The controversy about David Lama’s tactics this season is not about whether or not he will put more bolts in Cerro Torre – it’s about how he might put them in. Some people feel that bolts have no place in the alpine world, and that in the face of unprotectable climbing one should either bail or completely run it out. While I don’t share this exact sentiment, I do admire it. However, many alpine climbers, myself included, feel that the rare hand-drilled bolt, where no cracks can be found, in extreme terrain, is acceptable. As I wrote in my earlier blog post (but many people obviously missed), I think it is entirely reasonable for Lama to bring a bolt kit and hand drill a few bolts. If I were to attempt a natural line on the Compressor Route headwall (“natural” meaning a line connecting flakes, face holds and cracks, whereas Cesare Maestri chose to simply drill a bolt ladder up two pitches of completely blank rock), I would bring a small bolt kit also.

The controversy is about whether or not those hand-drilled bolts will be drilled while on lead, or while hanging from a rappel rope. There has never been any rappel-bolting on the peaks of the Fitz Roy massif in the past, so it is a new ethical debate here. The reason this has never been an issue in the past is because there are no truly “easy” routes to these summits. Unlike El Capitan, the Verdon Gorge, Medlicott Dome or the Black Canyon of the Gunnison, you can’t simply walk up the “back side” and rappel in here. It would be extremely difficult for Team Redbull to rappel-bolt the Cerro Torre headwall if not for the obscene bolt-ladders of the Compressor Route.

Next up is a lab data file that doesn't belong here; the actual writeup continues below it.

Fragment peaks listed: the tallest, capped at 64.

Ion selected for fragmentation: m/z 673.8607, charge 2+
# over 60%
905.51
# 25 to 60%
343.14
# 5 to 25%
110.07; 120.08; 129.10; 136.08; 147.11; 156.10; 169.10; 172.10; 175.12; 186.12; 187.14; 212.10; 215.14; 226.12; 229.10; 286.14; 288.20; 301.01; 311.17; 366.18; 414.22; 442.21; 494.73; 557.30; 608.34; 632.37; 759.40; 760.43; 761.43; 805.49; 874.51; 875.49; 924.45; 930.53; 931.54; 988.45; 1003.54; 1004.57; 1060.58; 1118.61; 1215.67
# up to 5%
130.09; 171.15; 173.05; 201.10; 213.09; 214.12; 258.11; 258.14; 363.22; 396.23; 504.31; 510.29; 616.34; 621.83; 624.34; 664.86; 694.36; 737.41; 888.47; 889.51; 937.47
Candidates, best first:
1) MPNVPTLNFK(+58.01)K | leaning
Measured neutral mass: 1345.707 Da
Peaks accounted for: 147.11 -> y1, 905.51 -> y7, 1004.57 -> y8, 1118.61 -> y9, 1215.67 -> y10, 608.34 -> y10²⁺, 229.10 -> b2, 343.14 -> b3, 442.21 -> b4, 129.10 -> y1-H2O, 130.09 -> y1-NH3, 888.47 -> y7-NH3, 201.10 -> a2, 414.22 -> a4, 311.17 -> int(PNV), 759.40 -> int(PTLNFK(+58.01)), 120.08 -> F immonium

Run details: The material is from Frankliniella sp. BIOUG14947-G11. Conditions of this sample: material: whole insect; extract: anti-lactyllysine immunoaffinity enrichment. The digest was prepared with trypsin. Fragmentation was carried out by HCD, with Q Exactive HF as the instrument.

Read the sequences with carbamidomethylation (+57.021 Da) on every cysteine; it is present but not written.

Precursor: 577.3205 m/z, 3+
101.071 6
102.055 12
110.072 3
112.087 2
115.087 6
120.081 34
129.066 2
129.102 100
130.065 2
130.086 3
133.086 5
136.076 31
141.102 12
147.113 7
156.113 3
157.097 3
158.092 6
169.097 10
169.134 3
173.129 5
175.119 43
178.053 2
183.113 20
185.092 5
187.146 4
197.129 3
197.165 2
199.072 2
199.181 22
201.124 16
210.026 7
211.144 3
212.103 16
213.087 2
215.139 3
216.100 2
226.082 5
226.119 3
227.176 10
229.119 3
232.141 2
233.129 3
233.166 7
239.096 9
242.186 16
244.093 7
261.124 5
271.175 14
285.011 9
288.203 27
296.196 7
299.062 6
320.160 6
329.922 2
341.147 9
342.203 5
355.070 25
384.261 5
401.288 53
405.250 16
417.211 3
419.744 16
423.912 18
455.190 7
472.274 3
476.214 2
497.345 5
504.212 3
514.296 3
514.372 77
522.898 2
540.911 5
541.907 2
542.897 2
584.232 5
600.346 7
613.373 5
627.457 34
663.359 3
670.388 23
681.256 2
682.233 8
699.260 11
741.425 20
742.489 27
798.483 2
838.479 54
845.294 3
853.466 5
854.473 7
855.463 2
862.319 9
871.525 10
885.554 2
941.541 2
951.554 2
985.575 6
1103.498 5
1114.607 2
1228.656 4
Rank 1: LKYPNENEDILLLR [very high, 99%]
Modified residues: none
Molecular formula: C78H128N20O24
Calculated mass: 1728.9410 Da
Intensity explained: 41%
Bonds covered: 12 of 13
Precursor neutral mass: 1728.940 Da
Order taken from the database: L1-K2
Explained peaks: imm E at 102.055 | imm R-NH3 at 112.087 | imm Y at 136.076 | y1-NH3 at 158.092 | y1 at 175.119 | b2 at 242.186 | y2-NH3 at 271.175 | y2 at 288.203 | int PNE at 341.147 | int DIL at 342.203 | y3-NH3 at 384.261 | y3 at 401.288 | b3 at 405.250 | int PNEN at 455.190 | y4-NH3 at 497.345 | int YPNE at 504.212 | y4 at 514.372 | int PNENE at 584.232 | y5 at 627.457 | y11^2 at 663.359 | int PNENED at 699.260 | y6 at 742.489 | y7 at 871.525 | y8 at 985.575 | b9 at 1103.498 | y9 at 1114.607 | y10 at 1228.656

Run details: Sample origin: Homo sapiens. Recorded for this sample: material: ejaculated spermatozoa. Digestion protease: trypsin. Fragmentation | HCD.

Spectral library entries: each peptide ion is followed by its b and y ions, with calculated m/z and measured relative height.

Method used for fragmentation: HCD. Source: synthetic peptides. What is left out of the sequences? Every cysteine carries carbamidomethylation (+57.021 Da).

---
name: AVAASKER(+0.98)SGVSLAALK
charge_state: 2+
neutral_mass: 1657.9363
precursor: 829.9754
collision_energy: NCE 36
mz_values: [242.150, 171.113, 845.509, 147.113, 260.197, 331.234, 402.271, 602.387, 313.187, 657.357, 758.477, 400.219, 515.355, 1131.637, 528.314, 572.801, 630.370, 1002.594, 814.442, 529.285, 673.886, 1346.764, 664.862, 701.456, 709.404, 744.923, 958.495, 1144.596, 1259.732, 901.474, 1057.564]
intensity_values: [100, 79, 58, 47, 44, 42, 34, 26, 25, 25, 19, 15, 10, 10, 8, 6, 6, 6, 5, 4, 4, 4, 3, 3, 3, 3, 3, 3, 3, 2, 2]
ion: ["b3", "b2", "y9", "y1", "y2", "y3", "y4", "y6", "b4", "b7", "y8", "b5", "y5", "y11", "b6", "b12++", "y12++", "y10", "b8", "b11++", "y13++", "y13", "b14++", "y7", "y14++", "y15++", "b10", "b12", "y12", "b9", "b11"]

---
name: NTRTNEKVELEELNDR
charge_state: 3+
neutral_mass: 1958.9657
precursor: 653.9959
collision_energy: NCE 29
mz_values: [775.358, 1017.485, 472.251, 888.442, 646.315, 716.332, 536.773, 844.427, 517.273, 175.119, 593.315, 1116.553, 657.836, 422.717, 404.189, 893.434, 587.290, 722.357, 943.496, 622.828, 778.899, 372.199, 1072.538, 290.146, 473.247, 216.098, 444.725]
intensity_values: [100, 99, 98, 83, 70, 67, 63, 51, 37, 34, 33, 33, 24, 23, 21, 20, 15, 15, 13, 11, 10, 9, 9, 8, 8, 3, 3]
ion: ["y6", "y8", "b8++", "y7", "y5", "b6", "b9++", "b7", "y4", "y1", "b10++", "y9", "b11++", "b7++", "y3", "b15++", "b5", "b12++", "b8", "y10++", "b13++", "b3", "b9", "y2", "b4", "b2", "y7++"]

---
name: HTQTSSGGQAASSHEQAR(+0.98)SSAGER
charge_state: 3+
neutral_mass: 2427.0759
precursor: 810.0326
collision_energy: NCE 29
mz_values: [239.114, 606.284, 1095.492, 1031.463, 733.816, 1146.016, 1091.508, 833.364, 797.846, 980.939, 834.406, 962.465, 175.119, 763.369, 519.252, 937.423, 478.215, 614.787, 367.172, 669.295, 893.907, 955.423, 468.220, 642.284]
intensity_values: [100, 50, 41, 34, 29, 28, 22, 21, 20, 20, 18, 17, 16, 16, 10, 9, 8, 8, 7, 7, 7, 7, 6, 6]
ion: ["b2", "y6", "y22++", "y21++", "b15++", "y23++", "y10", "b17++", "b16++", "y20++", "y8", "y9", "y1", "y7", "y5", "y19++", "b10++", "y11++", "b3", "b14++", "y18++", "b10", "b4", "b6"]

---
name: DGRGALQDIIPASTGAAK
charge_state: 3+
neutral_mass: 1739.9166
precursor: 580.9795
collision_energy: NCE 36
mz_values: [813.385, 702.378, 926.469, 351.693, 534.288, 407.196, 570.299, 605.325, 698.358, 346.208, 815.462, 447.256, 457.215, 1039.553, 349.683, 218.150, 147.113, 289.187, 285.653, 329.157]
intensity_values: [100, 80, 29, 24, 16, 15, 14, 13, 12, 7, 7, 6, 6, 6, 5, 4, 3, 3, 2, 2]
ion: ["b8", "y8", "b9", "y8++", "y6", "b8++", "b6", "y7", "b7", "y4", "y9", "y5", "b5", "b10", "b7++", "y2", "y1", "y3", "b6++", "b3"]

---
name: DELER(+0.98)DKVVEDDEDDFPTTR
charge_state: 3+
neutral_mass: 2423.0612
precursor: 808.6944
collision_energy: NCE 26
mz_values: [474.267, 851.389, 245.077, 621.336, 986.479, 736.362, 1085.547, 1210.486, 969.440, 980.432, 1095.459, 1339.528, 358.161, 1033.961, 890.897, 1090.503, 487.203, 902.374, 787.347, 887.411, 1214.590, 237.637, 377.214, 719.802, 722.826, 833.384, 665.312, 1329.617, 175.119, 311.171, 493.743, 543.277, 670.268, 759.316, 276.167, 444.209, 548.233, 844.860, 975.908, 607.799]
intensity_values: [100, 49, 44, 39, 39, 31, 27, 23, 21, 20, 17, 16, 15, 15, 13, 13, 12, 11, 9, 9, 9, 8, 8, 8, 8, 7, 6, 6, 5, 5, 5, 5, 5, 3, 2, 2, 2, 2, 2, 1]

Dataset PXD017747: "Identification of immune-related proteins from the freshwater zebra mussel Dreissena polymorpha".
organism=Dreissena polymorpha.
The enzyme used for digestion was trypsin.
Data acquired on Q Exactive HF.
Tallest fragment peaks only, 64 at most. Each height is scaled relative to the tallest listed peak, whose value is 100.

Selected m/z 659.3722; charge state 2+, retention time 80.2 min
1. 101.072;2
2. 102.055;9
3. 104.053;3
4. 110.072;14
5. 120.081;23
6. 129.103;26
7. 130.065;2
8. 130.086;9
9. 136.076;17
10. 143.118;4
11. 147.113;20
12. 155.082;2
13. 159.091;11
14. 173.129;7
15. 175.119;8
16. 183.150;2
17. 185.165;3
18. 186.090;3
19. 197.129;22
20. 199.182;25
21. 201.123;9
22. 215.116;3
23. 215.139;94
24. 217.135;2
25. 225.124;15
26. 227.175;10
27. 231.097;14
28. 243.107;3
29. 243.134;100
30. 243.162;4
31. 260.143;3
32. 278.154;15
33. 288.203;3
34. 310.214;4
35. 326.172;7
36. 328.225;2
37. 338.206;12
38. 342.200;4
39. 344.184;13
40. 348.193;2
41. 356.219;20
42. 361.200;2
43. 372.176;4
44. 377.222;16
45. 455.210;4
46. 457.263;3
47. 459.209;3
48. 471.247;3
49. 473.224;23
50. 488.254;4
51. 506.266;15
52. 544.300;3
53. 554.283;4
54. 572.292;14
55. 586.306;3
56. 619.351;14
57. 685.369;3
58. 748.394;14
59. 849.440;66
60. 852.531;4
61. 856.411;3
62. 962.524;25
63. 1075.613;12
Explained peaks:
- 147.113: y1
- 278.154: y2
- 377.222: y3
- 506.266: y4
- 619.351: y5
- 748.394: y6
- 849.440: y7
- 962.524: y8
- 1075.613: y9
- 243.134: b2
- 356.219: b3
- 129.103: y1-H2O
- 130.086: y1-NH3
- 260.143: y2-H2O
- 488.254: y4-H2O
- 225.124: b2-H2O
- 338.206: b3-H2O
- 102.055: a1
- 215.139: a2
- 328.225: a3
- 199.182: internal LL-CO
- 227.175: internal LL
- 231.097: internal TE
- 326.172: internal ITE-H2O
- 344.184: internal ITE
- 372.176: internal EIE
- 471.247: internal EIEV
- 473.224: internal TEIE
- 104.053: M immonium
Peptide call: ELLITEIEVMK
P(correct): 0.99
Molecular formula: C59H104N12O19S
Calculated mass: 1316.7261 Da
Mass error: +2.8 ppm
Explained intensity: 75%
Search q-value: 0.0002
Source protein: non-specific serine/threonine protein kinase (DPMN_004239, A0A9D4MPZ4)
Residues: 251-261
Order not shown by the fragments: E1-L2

Much of the internet debate I have seen makes comparisons to other climbing areas, asking “If rappel-bolting is OK at Rifle, why not Cerro Torre?” Most climbers agree that rappel-bolting is acceptable in some places to some extent and definitely unacceptable in other places. Without a doubt, there is a very large gray area in between. While I feel strongly that rappel-bolting on Cerro Torre is unacceptable, I wouldn’t personally attempt to draw the line in the gray area.

However, I do feel the need to say that comparisons between Cerro Torre and crags are not particularly relevant. Cerro Torre is an enormous, extremely steep mountain, surrounded by glaciers and located in some of the world’s harshest weather. The only thing that makes Cerro Torre remotely pedestrian are the obscene A0 bolt ladders that Maestri drilled into it, and without them it is one of the world’s most difficult-to-reach summits. El Capitan, on the other hand, is a roadside bigwall, with hundreds of days per year of good climbing weather and a dirt trail to the top of it. El Capitan is to Cerro Torre what Rifle is to El Capitan.


Unfortunately, Jason Kruk posted on his blog that Zack Smith and I will also be heading up on the Southeast Ridge of Cerro Torre. I would’ve rather that not be posted, firstly because I prefer not to pre-spray about climbing I hope to do, and secondly because this is Patagonia – no one knows if they will even get a chance to make an attempt! However, many people saw Jason’s blog post and assumed that Zack Smith and I will also be up there trying to free climb the Compressor Route.